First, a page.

Ismail Kadare is an Albanian novelist, poet, and essayist who was born in 1936, in Gjirokastra, Albania. He is widely regarded as one of the most significant literary figures of the 20th century in Albania and the Balkans, and his work has been translated into more than 40 languages.
Kadare spent his childhood in Gjirokastra, a town in southern Albania that is known for its Ottoman-era architecture and cultural heritage. He attended the University of Tirana, where he studied literature and history. After graduation, he worked as a teacher and a journalist before devoting himself to writing full-time.
Kadare’s first book, a collection of poetry titled “The Evening,” was published in 1954 when he was just 18 years old. He went on to publish numerous novels, short stories, and essays over the next several decades, including The General of the Dead Army (1963), The Palace of Dreams (1981), OVID’s favorite The Pyramid (1992), Broken April” (1978), which won the Man Booker International Prize in 2005, and many more.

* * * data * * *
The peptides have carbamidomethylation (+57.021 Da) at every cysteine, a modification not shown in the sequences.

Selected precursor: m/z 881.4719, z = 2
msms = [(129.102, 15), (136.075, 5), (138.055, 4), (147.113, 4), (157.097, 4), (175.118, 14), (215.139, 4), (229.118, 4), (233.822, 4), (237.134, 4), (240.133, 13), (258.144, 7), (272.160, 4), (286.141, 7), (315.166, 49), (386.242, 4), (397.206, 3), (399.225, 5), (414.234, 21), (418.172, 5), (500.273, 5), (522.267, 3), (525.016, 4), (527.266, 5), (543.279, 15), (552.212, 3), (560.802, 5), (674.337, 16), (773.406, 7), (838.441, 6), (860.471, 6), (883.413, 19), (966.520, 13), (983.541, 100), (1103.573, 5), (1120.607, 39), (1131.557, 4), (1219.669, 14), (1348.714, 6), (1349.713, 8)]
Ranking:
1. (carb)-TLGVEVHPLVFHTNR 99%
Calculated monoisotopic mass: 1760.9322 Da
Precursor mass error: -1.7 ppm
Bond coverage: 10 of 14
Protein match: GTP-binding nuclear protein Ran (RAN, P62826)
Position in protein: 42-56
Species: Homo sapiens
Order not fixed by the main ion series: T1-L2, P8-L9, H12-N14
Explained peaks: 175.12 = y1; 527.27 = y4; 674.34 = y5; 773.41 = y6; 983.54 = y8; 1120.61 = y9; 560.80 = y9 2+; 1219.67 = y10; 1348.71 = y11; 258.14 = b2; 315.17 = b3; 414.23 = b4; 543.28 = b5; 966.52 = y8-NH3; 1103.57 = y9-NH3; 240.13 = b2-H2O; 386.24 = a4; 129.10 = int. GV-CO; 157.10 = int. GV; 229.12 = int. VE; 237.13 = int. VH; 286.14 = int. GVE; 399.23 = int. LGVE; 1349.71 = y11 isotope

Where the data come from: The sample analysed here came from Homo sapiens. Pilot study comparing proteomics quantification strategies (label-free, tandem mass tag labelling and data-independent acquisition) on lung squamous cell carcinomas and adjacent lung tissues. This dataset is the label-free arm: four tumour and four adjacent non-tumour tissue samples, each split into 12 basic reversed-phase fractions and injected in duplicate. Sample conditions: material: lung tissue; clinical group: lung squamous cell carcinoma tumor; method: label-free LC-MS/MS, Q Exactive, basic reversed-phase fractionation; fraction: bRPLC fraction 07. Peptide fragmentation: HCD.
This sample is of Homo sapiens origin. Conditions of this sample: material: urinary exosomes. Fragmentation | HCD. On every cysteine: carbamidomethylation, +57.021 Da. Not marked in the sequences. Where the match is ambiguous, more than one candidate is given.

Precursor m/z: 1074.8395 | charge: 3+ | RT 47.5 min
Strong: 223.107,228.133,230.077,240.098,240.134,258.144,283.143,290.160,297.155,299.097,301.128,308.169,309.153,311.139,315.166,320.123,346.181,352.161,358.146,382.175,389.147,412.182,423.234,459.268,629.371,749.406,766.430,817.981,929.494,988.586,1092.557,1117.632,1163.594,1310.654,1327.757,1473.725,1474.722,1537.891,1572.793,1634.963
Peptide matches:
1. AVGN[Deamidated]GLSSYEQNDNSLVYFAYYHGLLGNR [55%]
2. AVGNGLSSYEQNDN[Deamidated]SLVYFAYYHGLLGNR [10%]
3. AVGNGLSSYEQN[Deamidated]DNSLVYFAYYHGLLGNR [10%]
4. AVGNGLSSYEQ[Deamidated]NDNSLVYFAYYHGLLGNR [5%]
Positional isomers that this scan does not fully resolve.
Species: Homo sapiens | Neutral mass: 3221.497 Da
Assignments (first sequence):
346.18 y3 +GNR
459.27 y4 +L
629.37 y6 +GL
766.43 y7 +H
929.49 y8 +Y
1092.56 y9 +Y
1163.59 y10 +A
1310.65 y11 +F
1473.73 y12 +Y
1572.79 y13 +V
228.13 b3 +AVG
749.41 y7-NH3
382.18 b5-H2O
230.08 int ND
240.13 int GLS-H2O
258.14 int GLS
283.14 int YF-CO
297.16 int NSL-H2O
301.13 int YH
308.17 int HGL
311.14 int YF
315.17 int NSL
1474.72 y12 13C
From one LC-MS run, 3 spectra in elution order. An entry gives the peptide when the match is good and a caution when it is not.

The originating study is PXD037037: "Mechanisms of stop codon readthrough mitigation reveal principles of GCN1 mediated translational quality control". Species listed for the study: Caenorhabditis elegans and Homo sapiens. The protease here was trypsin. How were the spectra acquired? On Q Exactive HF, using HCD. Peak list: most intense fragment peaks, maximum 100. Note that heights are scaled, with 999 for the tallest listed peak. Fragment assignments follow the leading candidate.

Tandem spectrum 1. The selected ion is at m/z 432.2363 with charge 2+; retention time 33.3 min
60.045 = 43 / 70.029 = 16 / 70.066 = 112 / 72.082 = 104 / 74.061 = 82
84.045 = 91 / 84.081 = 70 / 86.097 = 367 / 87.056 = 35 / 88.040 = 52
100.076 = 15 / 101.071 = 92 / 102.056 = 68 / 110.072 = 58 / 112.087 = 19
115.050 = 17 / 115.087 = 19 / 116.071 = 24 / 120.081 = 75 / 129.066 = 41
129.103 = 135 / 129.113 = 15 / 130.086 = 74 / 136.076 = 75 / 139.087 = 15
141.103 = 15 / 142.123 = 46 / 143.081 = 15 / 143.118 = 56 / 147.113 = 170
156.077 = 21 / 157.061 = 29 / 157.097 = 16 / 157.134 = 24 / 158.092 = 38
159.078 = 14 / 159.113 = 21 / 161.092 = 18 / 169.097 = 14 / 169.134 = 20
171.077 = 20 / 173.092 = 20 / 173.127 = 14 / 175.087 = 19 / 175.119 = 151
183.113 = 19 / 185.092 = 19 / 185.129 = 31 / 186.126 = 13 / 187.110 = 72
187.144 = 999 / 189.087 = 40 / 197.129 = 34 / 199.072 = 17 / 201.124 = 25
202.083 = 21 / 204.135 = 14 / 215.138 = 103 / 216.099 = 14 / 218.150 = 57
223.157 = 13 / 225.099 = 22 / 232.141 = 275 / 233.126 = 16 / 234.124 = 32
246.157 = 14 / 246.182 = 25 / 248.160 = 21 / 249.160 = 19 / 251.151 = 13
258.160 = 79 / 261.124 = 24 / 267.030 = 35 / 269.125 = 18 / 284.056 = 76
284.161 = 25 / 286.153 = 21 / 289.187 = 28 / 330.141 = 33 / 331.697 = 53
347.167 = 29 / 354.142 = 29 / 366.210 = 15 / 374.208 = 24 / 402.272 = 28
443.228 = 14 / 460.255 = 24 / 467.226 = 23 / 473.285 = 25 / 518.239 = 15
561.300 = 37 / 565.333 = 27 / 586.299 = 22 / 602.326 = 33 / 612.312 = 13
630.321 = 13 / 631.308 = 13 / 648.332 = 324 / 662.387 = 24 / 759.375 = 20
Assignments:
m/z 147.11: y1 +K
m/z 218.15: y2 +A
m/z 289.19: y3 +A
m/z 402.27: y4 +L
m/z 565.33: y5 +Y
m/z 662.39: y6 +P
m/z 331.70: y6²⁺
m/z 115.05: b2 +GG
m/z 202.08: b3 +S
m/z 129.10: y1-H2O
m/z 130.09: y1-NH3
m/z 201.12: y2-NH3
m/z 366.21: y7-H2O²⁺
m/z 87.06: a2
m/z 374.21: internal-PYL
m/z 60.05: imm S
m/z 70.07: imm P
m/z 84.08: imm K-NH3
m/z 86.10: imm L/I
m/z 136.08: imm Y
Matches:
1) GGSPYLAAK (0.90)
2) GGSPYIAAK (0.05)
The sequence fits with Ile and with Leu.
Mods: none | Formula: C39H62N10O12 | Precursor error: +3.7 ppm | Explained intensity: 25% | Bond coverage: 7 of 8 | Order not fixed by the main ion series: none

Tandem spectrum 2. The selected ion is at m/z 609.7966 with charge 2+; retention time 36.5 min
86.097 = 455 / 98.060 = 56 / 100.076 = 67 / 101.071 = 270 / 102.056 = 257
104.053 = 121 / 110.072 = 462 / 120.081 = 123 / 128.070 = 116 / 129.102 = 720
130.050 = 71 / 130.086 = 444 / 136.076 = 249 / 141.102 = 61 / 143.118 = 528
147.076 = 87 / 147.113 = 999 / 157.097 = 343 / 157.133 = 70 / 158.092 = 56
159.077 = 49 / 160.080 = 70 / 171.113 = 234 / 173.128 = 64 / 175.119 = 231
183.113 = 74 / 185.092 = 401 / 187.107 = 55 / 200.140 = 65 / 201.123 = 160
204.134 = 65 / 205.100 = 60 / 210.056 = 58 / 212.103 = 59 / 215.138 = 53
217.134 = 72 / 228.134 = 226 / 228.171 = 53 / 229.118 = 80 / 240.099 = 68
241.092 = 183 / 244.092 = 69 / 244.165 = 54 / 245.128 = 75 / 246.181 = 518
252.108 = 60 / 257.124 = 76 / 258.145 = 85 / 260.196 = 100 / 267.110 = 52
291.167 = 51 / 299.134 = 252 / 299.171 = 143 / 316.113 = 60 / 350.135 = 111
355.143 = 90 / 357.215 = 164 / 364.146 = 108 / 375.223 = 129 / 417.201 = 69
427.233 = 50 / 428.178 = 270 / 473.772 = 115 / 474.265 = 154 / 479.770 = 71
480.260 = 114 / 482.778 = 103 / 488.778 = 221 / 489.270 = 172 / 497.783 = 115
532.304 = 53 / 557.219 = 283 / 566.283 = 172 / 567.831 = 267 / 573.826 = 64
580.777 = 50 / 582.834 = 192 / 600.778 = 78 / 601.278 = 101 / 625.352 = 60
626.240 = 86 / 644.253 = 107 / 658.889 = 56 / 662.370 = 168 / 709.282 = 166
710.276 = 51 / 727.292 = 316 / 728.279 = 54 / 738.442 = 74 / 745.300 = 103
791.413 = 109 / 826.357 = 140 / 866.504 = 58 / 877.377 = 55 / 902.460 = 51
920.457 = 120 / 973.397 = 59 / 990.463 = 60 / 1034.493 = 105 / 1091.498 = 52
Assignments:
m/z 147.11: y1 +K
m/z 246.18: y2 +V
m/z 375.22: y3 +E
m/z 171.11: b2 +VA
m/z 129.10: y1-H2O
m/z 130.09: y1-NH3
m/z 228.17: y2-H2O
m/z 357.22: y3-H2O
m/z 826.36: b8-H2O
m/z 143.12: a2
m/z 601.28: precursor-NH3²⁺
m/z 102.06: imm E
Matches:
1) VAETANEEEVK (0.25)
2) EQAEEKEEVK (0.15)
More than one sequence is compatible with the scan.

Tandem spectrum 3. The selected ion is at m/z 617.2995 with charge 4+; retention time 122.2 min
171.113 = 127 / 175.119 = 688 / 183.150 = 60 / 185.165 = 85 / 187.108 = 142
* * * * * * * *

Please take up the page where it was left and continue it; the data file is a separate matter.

Throughout his career, Kadare has explored themes of power, politics, history, and identity in his writing. His work often draws on Albania’s complex history and the country’s relationship with its neighbors and the wider world. He has been praised for his ability to capture the complexity of Albanian society and culture in his writing, as well as for his masterful use of allegory and metaphor.
Despite the challenges of writing under a repressive Communist regime in Albania, Kadare’s work continued to be widely read and admired both in Albania and internationally. In 1990, he left Albania and settled in France, where he continues to live and write to this day.
Kadare has received numerous honors and awards for his work, including the prestigious Prince of Asturias Award for Literature in 2009 and the Neustadt International Prize for Literature in 1996.